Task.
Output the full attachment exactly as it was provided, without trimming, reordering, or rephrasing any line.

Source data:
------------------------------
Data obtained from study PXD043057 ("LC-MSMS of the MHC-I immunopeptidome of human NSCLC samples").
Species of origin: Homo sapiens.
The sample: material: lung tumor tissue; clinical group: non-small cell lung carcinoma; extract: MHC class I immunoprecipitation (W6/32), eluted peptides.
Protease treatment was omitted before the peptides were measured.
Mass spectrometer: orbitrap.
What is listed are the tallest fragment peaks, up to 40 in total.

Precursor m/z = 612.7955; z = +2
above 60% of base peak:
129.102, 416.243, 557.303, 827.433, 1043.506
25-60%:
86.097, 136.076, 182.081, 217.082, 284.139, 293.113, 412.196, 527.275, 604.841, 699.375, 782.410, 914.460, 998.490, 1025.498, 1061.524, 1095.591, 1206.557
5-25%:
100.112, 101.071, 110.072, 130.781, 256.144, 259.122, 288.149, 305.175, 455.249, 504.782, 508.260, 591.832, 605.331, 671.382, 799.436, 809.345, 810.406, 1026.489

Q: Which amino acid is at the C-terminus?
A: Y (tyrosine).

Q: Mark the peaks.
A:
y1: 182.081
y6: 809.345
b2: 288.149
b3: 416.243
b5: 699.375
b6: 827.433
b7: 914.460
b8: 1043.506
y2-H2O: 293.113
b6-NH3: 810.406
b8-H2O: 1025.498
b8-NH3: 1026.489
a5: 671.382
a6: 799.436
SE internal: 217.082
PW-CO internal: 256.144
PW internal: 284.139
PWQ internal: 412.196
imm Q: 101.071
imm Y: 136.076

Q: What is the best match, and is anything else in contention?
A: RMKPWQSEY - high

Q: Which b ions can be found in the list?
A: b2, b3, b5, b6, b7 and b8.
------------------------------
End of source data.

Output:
Data obtained from study PXD043057 ("LC-MSMS of the MHC-I immunopeptidome of human NSCLC samples").
Species of origin: Homo sapiens.
The sample: material: lung tumor tissue; clinical group: non-small cell lung carcinoma; extract: MHC class I immunoprecipitation (W6/32), eluted peptides.
Protease treatment was omitted before the peptides were measured.
Mass spectrometer: orbitrap.
What is listed are the tallest fragment peaks, up to 40 in total.

Precursor m/z = 612.7955; z = +2
above 60% of base peak:
129.102, 416.243, 557.303, 827.433, 1043.506
25-60%:
86.097, 136.076, 182.081, 217.082, 284.139, 293.113, 412.196, 527.275, 604.841, 699.375, 782.410, 914.460, 998.490, 1025.498, 1061.524, 1095.591, 1206.557
5-25%:
100.112, 101.071, 110.072, 130.781, 256.144, 259.122, 288.149, 305.175, 455.249, 504.782, 508.260, 591.832, 605.331, 671.382, 799.436, 809.345, 810.406, 1026.489

Q: Which amino acid is at the C-terminus?
A: Y (tyrosine).

Q: Mark the peaks.
A:
y1: 182.081
y6: 809.345
b2: 288.149
b3: 416.243
b5: 699.375
b6: 827.433
b7: 914.460
b8: 1043.506
y2-H2O: 293.113
b6-NH3: 810.406
b8-H2O: 1025.498
b8-NH3: 1026.489
a5: 671.382
a6: 799.436
SE internal: 217.082
PW-CO internal: 256.144
PW internal: 284.139
PWQ internal: 412.196
imm Q: 101.071
imm Y: 136.076

Q: What is the best match, and is anything else in contention?
A: RMKPWQSEY - high

Q: Which b ions can be found in the list?
A: b2, b3, b5, b6, b7 and b8.